The ERA functionality took some getting used to. I felt the learning curve was a steeper than other areas of Solid Edge. Flow-line editing and multi-axis dragging left me desiring a few changes to the workflow, but the expected base functionality is there. I did not, however, like the rotational component in this environment at all.
The Drawing Environment was the most straight forward area in Solid Edge. Once inside, I immediately set up a new sheet, and then got a feel for how things are done in this area.
Drawing sheets are divided into three layer-like editing workspaces. Each represents separate areas, as follows:
As each one is activated, sheet tabs are added for the spaces that exist, such as user-created drawing sheets, drawing sheet size templates, and one for the 2D drawing. All or none may be activated at the same time, which allowed me to move from template to drawing as needed.
Editing the Sheet Background Template
|Solid Edge Background editing|
After activating the Background Environment, I proceeded to modify the ANSI B-size template sheet to make a few changes. Editing the background was straight-forward and easy to understand. Add what I want and it appears on all sheets.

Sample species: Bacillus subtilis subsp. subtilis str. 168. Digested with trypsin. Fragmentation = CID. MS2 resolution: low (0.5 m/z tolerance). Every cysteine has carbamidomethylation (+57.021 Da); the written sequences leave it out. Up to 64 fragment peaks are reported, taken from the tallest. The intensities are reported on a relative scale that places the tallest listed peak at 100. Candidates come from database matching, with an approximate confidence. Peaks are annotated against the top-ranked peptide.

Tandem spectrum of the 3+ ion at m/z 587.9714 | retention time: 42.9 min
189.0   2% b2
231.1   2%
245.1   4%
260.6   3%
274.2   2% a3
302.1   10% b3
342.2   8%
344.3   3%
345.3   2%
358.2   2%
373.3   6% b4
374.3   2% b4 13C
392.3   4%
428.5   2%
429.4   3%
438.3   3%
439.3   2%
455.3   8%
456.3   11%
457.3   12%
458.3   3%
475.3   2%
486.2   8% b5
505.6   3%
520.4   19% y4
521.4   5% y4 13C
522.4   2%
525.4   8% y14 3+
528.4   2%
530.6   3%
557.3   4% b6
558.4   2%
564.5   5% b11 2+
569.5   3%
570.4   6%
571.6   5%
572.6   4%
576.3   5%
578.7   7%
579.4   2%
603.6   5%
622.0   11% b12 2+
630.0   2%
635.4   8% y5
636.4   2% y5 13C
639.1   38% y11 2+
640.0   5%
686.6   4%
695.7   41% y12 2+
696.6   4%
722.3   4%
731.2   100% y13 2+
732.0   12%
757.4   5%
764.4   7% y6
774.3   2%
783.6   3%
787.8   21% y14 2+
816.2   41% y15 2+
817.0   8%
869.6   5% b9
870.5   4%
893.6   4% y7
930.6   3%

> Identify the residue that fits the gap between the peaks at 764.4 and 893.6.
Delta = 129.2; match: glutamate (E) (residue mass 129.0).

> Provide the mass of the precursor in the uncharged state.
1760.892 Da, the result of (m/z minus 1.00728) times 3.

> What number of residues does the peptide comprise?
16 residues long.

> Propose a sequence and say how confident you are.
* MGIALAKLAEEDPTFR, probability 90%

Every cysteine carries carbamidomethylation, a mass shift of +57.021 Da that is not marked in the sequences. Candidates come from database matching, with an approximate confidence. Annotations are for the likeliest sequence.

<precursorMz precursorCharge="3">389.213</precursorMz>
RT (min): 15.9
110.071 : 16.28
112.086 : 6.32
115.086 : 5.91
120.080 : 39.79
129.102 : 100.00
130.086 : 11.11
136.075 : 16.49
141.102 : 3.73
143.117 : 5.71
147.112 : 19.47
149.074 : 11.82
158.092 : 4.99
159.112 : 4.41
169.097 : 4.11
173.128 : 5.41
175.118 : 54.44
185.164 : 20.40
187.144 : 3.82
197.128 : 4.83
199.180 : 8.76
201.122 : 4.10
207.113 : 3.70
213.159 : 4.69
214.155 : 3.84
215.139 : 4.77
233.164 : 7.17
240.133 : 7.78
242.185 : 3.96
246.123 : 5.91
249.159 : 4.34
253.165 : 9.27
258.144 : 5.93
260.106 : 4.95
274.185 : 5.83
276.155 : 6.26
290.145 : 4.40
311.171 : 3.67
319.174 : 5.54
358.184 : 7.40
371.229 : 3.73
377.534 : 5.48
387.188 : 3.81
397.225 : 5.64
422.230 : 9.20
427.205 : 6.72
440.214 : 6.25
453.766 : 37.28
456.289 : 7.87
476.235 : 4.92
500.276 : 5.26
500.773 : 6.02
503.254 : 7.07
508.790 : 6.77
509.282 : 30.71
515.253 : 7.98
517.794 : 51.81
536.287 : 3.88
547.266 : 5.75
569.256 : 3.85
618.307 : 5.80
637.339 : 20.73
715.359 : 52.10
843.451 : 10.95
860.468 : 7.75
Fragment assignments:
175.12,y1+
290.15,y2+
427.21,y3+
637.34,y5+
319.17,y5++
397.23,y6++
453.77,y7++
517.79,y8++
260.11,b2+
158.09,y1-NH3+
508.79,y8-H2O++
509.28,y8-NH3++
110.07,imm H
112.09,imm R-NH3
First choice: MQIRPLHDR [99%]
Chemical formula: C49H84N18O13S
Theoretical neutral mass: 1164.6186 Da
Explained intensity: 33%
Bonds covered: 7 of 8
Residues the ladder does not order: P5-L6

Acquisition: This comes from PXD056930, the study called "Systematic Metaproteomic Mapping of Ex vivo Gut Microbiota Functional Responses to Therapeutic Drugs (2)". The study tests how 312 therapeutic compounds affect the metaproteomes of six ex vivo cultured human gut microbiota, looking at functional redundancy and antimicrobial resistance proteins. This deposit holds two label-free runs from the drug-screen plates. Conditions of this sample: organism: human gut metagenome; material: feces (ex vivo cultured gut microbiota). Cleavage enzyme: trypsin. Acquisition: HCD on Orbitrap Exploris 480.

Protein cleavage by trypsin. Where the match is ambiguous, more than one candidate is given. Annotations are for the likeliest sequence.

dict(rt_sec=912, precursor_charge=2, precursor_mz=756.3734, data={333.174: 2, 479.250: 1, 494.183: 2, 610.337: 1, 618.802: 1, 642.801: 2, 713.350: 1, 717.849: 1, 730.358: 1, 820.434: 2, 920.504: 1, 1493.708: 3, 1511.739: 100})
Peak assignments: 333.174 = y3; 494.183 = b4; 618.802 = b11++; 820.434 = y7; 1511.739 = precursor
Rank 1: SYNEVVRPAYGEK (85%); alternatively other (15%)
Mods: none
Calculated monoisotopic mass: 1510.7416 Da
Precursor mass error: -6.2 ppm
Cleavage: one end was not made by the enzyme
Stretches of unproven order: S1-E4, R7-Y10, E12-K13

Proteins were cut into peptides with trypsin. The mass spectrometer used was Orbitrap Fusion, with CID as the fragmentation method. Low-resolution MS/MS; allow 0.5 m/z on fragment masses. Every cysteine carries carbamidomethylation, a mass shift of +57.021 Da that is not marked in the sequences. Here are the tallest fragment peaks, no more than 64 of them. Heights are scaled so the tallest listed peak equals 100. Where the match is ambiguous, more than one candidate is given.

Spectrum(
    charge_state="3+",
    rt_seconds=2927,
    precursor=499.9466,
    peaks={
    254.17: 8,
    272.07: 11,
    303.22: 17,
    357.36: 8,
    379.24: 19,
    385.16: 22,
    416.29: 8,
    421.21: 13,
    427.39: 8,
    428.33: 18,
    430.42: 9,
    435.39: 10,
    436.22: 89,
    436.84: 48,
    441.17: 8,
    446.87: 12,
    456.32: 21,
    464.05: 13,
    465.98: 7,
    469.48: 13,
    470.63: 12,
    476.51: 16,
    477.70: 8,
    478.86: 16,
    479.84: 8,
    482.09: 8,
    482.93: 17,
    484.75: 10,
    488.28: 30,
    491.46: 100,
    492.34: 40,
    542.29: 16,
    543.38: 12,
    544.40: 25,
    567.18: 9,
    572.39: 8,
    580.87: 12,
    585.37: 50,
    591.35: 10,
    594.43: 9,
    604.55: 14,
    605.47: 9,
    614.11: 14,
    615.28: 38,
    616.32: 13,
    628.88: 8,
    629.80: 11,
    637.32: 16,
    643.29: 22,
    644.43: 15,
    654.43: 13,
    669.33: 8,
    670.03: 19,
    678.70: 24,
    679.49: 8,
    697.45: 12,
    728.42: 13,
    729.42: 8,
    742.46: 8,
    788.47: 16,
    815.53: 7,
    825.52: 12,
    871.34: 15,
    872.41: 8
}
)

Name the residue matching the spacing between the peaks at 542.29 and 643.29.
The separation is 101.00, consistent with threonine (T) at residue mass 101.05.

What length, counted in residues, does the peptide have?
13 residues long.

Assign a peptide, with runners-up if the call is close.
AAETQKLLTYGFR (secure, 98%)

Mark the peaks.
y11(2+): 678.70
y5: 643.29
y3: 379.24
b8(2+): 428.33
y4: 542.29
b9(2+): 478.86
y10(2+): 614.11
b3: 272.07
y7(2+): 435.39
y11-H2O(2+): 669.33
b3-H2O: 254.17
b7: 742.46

I went looking for separate tools with which to edit the title block, Callouts (which are the automated title and sheet numbers), and sketching, but found these are edited with the same tools as in the Working space. In fact, Callouts are the same entities that are used to identify features in the drawing views.
Once I completed changes to the template, I deactivated the Background, and then headed to the Working Sheet edits.
Working Space Views
Working with drawing view was simple. Primary drawing views are generated using the View Wizard, which contains all options related to the visible model. While numerous options were available, those that I used the most were the following:
With one exception, everything was easy to understand. All the PMI information I had established would not populate the default views, even after enabling the check boxes that are available in the view properties.
It turned out that there is a prior step necessary to enable this behavior: the view needs to be created with the PMI Model View option. This retrieves previously saved model views inside the selected component. Once I found this, the PMI information automatically appeared in the view. Views not created with this option will not retrieve PMI data.
|Dimensions applied to Solid Edge drawing views.|
Once the base views are created, additional view tools create the following:
(1) Principle projected views
(2) Auxiliary views
(3) Cutout detail views